UPDATED: 12:39, May 14, 2004
"The Earth looked very beautiful from space, but I did not see our Great Wall," lamented China's first astronaut, Yang Liwei, after 21 hours in orbit last October. The comment triggered a round of news stories that implied the structure could not be seen by any astronaut, disappointing many Chinese who thought it was the only manmade structure visible from space.
Great Wall of China from Space
This photo, released yesterday, was taken by the European Space Agency's Proba satellite on March 25. It shows a short stretch of the wall atop hills northeast of Beijing. The wall is highlighted in the upper right. (The lower left of the image is purposely washed out; it shows a stretch of engineered waterways called the Da Yunhe, or Grand Canal, a marvel all its own.)
Sure, spotting the Great Wall of China from space is easy with the right telescope and camera. But why couldn't China's new hero see it? He just didn't have enough time or the right conditions, it would seem.
"In Earth's orbit at a height of 160 to 320 kilometers [100-200 miles], the Great Wall of China is indeed visible to the naked eye," says astronaut Eugene Cernan.
A low angle of sunlight casting long shadows can help.
"You can see the Great Wall," confirms astronaut Ed Lu, who was the science officer of Expedition Seven on the International Space Station. The station circles Earth higher than Yang Liwei's orbit.
The misconception is wrapped up in broader myths about what is and what is not visible from space. For the record: No manmade structures on Earth can be seen with the unaided astronaut's eye from the Moon. But many things -- highways, dams and even large vehicles -- are easily spotted from Earth-orbit with no optical aids.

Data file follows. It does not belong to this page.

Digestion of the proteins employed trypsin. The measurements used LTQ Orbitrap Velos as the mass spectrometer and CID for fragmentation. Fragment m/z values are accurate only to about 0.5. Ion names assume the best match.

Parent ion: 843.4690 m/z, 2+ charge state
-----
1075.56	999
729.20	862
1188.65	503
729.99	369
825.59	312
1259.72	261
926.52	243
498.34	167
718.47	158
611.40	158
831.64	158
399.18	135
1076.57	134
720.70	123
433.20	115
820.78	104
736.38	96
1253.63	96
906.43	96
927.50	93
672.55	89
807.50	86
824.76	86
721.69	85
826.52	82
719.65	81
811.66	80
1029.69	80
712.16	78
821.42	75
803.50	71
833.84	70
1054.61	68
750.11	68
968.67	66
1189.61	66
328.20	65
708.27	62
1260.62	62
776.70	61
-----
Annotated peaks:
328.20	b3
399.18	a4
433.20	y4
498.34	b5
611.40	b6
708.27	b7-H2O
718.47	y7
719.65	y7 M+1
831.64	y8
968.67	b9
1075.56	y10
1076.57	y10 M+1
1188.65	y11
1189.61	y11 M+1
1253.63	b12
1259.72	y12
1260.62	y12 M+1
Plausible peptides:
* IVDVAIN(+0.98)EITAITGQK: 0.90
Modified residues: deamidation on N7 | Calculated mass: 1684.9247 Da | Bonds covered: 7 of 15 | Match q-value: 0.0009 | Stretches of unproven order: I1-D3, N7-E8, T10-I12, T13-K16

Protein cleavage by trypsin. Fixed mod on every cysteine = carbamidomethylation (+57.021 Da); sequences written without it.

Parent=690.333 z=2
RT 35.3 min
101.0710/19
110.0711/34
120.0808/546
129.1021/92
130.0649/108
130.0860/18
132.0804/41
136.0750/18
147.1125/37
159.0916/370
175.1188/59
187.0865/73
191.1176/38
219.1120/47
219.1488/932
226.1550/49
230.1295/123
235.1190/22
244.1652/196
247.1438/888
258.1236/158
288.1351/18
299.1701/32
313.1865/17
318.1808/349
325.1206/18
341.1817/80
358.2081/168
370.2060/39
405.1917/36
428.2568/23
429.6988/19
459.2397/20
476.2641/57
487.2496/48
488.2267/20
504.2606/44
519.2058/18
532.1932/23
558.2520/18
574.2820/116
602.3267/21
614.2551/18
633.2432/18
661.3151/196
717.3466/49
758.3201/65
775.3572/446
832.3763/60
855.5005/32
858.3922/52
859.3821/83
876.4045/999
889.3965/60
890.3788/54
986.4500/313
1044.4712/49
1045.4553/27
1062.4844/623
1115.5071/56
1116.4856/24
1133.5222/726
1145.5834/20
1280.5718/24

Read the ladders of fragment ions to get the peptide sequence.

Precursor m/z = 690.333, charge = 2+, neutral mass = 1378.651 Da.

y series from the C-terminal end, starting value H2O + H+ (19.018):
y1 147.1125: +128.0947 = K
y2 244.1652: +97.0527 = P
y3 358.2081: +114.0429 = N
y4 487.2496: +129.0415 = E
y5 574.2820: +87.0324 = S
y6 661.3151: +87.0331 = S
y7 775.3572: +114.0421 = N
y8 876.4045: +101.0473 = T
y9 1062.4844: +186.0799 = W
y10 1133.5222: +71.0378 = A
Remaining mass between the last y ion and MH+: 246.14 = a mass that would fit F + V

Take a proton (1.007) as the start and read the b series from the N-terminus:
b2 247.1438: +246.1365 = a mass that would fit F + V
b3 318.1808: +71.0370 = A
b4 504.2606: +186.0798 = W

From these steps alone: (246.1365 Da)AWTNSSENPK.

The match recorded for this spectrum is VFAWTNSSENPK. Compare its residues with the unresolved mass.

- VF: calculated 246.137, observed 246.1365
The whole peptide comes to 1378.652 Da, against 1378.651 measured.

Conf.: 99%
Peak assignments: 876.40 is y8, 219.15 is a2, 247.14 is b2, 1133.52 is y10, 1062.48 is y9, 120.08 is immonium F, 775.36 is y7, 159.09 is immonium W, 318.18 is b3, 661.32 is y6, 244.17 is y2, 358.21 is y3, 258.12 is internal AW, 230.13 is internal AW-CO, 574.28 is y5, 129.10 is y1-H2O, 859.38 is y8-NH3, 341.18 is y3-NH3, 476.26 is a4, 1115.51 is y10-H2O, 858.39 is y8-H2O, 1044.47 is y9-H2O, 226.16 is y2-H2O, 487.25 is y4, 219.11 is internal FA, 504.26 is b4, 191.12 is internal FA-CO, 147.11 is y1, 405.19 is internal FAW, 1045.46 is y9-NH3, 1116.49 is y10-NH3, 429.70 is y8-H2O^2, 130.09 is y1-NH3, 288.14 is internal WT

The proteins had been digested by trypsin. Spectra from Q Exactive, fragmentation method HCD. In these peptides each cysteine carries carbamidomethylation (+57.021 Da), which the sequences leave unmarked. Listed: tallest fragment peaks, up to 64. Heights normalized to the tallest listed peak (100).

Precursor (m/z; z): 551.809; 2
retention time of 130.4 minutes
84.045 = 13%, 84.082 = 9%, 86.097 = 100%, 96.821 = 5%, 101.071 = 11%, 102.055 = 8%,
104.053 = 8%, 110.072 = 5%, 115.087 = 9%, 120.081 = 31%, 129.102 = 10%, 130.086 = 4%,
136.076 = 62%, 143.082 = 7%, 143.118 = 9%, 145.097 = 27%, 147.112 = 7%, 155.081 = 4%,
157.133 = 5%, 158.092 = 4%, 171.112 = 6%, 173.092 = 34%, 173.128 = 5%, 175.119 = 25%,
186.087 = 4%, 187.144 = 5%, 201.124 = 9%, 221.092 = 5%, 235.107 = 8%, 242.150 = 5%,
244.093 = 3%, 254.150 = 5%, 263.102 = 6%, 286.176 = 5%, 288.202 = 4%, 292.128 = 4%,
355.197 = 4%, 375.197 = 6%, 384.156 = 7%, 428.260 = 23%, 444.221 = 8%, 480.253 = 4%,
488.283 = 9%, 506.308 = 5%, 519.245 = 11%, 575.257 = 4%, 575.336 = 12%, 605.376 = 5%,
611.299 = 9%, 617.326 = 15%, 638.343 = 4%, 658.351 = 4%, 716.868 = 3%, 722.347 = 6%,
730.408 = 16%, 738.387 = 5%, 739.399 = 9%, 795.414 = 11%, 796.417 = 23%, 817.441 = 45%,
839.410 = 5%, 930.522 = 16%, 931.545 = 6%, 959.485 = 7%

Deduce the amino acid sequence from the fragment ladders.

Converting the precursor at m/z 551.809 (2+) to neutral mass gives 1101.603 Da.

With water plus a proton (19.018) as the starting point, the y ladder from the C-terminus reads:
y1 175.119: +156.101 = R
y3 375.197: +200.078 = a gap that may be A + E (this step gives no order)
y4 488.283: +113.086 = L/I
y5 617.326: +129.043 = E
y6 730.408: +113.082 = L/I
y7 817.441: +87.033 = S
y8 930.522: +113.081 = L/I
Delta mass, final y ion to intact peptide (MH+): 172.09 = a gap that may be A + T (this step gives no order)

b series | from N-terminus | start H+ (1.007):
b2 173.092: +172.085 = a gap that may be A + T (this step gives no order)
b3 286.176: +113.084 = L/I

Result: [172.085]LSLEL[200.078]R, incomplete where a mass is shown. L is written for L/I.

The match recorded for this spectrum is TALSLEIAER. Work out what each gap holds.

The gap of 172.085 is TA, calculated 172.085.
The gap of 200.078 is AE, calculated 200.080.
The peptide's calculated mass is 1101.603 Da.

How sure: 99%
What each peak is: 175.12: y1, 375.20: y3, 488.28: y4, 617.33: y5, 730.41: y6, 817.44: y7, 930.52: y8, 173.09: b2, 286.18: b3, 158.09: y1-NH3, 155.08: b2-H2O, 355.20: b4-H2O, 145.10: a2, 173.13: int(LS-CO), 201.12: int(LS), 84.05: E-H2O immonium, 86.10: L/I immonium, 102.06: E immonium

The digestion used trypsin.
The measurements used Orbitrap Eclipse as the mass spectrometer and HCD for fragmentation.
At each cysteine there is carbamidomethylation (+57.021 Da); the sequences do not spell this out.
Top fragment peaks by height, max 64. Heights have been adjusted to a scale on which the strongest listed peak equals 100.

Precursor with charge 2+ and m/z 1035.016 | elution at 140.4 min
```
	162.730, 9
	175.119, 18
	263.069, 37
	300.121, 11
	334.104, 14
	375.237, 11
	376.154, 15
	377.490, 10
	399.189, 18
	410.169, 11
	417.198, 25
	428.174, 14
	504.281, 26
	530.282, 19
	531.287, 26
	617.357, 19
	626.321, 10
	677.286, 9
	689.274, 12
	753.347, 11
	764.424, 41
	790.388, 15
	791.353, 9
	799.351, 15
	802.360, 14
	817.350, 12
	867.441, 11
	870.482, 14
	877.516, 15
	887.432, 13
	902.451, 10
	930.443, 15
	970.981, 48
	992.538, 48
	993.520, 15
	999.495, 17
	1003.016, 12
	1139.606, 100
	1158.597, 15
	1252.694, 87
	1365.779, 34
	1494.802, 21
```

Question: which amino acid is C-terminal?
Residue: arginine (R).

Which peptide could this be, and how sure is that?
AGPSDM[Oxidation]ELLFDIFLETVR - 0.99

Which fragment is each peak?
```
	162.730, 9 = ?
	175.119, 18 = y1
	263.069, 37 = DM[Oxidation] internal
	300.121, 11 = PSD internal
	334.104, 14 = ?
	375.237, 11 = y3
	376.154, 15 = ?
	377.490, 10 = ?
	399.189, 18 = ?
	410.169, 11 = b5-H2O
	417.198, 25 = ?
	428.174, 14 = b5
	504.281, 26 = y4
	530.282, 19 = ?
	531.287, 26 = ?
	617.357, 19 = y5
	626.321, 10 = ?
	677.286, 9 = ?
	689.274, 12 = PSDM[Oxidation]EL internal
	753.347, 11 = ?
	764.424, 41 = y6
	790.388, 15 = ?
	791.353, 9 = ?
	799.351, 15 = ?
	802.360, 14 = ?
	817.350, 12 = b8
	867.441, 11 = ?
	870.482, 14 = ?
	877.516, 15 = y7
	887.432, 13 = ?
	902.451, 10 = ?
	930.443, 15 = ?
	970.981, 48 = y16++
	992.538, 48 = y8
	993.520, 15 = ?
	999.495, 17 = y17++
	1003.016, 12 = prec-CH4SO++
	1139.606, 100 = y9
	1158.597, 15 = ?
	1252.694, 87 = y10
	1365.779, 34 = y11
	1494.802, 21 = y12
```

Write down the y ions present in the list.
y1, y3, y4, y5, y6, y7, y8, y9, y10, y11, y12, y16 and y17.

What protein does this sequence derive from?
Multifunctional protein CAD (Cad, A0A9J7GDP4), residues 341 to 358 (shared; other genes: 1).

What's Really Visible from Space
There is a longstanding myth that the Great Wall of China is the only manmade object visible from space. It and several variations on the theme are great fodder for water cooler arguments. In reality, many human constructs can be seen from Earth orbit.
Shuttle astronauts can see highways, airports, dams and even large vehicles from an Earth orbit that is about 135 miles (217 kilometers) high. Cities are clearly distinct from surrounding countryside, and that's true even from the higher perch of the International Space Station, which circles the planet at about 250 miles (400 kilometers) up.
"You can see an awful lot from space," says astronaut Ed Lu, the science officer of Expedition Seven aboard the station. "You can see the pyramids from space, especially with a pair of binoculars. They are a little difficult to pick out with just your eyes."